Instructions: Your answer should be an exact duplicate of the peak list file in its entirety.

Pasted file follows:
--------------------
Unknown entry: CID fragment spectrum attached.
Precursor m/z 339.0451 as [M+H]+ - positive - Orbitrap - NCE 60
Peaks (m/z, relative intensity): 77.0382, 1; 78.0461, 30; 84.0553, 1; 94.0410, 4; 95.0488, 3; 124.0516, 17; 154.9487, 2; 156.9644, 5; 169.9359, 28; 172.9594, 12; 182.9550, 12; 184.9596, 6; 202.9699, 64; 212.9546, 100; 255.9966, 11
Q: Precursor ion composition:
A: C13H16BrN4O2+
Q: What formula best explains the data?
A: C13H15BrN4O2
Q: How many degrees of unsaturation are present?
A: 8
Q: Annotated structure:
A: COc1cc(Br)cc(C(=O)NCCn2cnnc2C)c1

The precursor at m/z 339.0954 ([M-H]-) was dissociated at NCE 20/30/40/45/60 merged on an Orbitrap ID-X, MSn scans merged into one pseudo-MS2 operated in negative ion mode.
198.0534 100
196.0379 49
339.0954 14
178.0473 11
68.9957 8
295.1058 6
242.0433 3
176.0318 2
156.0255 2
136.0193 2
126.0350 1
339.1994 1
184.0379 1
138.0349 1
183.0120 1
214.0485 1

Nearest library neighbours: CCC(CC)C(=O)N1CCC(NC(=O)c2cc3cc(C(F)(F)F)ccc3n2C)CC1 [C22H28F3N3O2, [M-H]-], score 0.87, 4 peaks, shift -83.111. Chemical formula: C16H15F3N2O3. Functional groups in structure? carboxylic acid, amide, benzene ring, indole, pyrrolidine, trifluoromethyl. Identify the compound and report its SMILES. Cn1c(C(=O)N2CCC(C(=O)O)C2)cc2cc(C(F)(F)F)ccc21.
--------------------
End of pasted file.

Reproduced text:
Unknown entry: CID fragment spectrum attached.
Precursor m/z 339.0451 as [M+H]+ - positive - Orbitrap - NCE 60
Peaks (m/z, relative intensity): 77.0382, 1; 78.0461, 30; 84.0553, 1; 94.0410, 4; 95.0488, 3; 124.0516, 17; 154.9487, 2; 156.9644, 5; 169.9359, 28; 172.9594, 12; 182.9550, 12; 184.9596, 6; 202.9699, 64; 212.9546, 100; 255.9966, 11
Q: Precursor ion composition:
A: C13H16BrN4O2+
Q: What formula best explains the data?
A: C13H15BrN4O2
Q: How many degrees of unsaturation are present?
A: 8
Q: Annotated structure:
A: COc1cc(Br)cc(C(=O)NCCn2cnnc2C)c1

The precursor at m/z 339.0954 ([M-H]-) was dissociated at NCE 20/30/40/45/60 merged on an Orbitrap ID-X, MSn scans merged into one pseudo-MS2 operated in negative ion mode.
198.0534 100
196.0379 49
339.0954 14
178.0473 11
68.9957 8
295.1058 6
242.0433 3
176.0318 2
156.0255 2
136.0193 2
126.0350 1
339.1994 1
184.0379 1
138.0349 1
183.0120 1
214.0485 1

Nearest library neighbours: CCC(CC)C(=O)N1CCC(NC(=O)c2cc3cc(C(F)(F)F)ccc3n2C)CC1 [C22H28F3N3O2, [M-H]-], score 0.87, 4 peaks, shift -83.111. Chemical formula: C16H15F3N2O3. Functional groups in structure? carboxylic acid, amide, benzene ring, indole, pyrrolidine, trifluoromethyl. Identify the compound and report its SMILES. Cn1c(C(=O)N2CCC(C(=O)O)C2)cc2cc(C(F)(F)F)ccc21.